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  Redline Space RaceBuy this film here.
Year: 2011
Director: Takeshi Koike
Stars: Takuya Kimura, Yuu Aoi, Tadanobu Asano, Akane Sakai, AKEMI, Cho, Daisuke Gouri, Ikki Todoruki, Kanji Tsuda, Kenta Miyake, Kenyu Horiuchi, Koji Ishii, Kosei Hirota, Shunichiro Miki, Takeshi Aono, Tatsuya Gashuin, Unshou Ishizuka, Yoshinori Okada
Genre: Animated, Science Fiction, Adventure
Rating:  6 (from 1 vote)
Review: Mighty quiffed space racer Sweet J.P. (voiced by Takuya Kimura) finishes a close second in the qualifying heat, barely securing his chance to compete at Redline, an intergalactic race watched by billions across the universe. First across the finish line was Sonoshee McLaren (Yuu Aoi), a gutsy, rising star in the racing world whose glamorous good looks have J.P. suitably smitten. As a rare racer who values style and skill above hi-tech gadgetry, all J.P. wants is a clean shot at the title but he and his blue-skinned childhood friend-turned-agent Frisbee (Tadanobu Asano) are under pressure from alien mobsters to throw the race. Every five years, Redline is staged at a mystery location unveiled only shortly before the race begins. This year the organisers have chosen Roboworld, whose militant government are less than happy and unleash their war arsenal to ensure none of the competitors live long enough to cross the finish line.

Almost a decade in the making, this adrenalin-charged, eye-poppingly opulent thrill-ride emerged to near universal acclaim among anime fans as the finest Japanese animated film of the past ten years. Which is surprising given there have been several anime every bit as stimulating on a visual level and arguably stronger when it came down to crafting a compelling, emotionally engaging cinematic experience. Redline marks the directorial debut of feted animator Takeshi Koike, working from a script penned by live action director Katsuhito Ishii who started out as a Quentin Tarantino imitator with his quirky manga adaptation Sharkskin Man and Peach Hip Girl (1998) but gradually blossomed into a genuinely intriguing, idiosyncratic filmmaker via the likes of The Taste of Tea (2004) and Funky Forest: The First Contact (2005). No expense has been spared with this Madhouse production. The studio that bestowed fan favourites like Ninja Scroll (1993) assembles an all-star voice cast, a pulse pounding score and dazzles viewers with dynamic neon space punk imagery. There are cool alien beings, mind-blowing machinery and a richly detailed space-age environment sure to make techno-heads salivate, while the action is never less than arresting. It’s brash, colourful and energetic yet surprisingly shallow given the plaudits bestowed upon the wafer thin story.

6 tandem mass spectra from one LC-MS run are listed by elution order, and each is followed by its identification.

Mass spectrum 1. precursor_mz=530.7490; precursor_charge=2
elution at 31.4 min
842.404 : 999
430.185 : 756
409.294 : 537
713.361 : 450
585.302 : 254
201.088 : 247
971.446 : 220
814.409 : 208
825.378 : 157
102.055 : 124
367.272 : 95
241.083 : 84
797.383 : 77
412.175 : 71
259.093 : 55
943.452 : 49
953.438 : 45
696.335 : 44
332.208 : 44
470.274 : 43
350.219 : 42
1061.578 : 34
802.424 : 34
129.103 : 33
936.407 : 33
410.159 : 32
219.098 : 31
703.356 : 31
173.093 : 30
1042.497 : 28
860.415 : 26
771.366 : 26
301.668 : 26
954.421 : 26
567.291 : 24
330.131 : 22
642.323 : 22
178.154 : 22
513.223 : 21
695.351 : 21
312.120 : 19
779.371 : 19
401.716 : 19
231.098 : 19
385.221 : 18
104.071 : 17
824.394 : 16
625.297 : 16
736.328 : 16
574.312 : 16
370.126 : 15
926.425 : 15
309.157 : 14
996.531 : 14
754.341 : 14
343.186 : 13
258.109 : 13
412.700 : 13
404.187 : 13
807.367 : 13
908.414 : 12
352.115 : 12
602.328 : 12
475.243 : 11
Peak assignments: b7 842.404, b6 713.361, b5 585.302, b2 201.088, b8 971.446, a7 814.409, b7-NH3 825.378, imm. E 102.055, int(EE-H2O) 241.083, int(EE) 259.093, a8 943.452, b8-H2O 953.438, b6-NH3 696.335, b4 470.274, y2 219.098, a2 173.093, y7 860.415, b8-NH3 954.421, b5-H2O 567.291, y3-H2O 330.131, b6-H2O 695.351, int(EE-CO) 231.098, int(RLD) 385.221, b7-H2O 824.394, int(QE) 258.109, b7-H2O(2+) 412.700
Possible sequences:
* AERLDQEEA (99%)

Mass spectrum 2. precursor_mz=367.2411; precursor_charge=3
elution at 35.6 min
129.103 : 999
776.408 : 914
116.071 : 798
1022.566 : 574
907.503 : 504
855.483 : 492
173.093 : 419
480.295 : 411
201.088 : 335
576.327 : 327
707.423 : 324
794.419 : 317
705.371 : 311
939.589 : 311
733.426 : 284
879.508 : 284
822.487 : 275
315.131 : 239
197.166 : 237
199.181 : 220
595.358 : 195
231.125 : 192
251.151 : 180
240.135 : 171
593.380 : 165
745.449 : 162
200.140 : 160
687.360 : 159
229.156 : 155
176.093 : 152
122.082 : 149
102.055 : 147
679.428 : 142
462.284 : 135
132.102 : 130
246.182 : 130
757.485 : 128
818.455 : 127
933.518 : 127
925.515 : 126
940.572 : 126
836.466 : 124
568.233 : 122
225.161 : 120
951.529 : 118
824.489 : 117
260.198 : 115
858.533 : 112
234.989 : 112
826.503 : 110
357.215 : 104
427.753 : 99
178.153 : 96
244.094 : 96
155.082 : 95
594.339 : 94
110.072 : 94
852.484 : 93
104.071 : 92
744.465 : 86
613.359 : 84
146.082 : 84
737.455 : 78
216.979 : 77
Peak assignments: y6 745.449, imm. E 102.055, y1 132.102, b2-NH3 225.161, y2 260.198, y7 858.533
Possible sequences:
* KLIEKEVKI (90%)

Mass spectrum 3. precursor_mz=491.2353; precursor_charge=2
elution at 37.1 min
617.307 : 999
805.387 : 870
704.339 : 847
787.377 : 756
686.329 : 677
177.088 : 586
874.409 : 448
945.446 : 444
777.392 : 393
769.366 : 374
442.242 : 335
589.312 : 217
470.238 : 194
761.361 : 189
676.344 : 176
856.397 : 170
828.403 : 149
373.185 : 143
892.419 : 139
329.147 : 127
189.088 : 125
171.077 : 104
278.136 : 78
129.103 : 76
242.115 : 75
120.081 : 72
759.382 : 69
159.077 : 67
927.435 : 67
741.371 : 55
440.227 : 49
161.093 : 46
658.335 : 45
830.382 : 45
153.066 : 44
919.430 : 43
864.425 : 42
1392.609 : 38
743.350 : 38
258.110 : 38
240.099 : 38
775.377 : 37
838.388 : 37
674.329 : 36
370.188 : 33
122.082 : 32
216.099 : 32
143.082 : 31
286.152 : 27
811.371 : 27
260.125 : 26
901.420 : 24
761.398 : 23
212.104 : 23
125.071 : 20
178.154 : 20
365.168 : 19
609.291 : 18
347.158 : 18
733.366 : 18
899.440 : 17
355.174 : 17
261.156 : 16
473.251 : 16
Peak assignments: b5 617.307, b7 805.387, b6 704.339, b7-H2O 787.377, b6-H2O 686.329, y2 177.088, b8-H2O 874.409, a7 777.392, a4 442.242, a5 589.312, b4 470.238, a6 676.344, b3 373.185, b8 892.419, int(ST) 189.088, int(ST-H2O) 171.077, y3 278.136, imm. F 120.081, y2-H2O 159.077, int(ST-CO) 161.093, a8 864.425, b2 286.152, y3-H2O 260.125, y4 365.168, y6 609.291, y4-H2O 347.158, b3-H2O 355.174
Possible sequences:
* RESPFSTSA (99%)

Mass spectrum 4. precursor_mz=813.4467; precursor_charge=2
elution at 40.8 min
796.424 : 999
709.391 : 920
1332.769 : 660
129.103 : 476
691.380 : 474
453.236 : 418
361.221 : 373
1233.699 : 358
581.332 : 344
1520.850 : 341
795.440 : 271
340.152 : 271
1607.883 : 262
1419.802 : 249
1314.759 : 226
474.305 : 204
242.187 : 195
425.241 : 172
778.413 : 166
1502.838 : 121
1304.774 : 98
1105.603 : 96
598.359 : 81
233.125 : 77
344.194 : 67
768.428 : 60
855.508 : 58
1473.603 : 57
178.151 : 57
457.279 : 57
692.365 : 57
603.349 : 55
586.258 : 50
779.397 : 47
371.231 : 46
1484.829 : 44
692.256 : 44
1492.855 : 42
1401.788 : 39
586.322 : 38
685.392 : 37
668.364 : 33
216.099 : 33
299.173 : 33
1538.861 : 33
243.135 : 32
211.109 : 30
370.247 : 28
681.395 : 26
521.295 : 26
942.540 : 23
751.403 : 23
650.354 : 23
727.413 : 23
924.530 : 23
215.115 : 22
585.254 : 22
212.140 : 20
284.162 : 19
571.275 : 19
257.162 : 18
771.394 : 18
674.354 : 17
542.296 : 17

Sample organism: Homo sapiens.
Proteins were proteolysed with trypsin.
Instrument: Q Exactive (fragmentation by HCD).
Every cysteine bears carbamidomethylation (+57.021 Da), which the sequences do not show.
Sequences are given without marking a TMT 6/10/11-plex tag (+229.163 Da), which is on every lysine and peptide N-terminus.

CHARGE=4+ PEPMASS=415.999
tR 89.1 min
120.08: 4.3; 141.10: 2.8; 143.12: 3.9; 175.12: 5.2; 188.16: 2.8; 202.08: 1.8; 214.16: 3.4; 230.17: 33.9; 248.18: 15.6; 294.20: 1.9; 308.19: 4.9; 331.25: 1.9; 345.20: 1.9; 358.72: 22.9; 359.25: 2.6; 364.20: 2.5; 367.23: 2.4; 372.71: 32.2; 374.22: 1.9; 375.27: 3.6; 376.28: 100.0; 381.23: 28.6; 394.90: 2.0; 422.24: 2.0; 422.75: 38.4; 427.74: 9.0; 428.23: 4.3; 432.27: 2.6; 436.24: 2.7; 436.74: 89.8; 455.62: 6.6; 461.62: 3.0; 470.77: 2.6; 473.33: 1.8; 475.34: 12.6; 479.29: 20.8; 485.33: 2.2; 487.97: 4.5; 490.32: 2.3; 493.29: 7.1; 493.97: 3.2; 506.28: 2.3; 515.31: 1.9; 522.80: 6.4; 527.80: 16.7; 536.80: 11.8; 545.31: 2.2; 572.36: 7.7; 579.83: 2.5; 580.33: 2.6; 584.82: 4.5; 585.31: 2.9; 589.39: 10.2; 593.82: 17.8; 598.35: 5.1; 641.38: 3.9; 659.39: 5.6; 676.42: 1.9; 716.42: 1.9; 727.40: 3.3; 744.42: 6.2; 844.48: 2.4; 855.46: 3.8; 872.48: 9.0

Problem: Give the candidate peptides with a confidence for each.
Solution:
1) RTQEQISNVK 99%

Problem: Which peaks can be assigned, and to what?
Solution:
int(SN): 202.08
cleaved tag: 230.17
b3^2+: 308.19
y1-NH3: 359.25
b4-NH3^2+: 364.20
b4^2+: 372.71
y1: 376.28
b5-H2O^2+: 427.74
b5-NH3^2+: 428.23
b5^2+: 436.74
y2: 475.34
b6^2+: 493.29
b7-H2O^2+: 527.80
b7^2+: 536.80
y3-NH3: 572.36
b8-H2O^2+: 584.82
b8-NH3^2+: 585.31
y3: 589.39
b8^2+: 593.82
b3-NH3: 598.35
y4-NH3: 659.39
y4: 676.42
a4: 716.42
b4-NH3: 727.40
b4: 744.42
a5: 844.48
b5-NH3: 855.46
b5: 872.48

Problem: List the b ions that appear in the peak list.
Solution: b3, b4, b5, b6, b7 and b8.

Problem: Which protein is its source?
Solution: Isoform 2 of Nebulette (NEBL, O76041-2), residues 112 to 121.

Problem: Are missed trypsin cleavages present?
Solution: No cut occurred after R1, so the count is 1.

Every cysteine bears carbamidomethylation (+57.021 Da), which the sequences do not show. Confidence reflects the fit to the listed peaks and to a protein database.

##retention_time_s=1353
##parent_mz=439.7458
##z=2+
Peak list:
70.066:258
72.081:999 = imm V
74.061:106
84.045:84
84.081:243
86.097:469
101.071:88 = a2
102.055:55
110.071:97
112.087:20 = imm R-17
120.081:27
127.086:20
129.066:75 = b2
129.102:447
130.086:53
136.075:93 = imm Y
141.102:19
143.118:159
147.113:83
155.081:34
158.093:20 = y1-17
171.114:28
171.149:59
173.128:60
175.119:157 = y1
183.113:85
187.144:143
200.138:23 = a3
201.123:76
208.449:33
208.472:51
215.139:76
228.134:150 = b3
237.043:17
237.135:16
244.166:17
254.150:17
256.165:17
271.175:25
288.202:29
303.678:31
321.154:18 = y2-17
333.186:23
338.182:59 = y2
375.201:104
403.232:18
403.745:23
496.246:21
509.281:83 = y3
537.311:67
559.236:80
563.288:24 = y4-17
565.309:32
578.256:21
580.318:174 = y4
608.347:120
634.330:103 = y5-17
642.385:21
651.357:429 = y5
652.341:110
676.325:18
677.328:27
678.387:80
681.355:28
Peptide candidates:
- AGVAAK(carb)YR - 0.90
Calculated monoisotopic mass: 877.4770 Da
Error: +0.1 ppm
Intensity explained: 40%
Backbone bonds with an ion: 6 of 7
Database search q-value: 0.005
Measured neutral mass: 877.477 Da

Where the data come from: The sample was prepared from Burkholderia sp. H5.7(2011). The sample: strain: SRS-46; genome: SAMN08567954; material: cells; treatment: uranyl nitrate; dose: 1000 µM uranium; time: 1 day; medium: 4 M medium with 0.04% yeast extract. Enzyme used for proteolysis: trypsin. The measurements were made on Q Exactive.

Sporting one of anime’s greatest rock and roll haircuts, Sweet J.P. is one cool cat but so laid back he is horizontal. Aside from briefly mentioning his belief that Redline should remain foremost a race and not a war, there really isn’t a whole lot to our defiantly one-dimensional hero or indeed any of his colourful competitors whose motivations border on unfathomable. Among the racers are a pair of sexy pop princesses who pilot an equally voluptuous fembot and hail from a planet ruled a seemingly omnipotent flying moppet, some bounty hunters and a hairy blue space cop who enters the race solely so he can arrest his speeding competitors (huh?) Characters who at first seem to be major antagonists, such as Machine Head (Koji Ishii) the past Redline champion who fused his cyborg body into his vehicle and maniacal Roboworld dictator Colonel Volton (Unshou Ishizuka) disappear from the narrative for lengthy periods. As director, Koike seems more interested in crafting flashy set-pieces than making sense of the nonsensical narrative that goes completely bonkers once Colonel Volton morphs into a hideous giant mutant for an old-fashioned large scale Japanese monster bash against a colossal bio-weapon nicknamed Funky Boy. Flashbacks struggle to sketch in characters’ past lives while the film’s romance of racing ethos skirts perilously close to the empty bombast of Days of Thunder (1990).

What Redline does have in its favour is an infectious exuberance and good-natured spirit capable of seducing the most curmudgeonly viewer. Rejecting the dystopian satire common to most examples of the death race sub-genre, the film stays defiantly upbeat and dedicated to upholding the spirit of friendly competition. Despite numerous explosions and earth-shaking space battles there are no fatalities among the racers, all of whom grow to have a healthy respect for one another and smile benevolently as the lovers share their climactic kiss. It is undeniably charming.

Click here for the trailer



Reviewer: Andrew Pragasam

 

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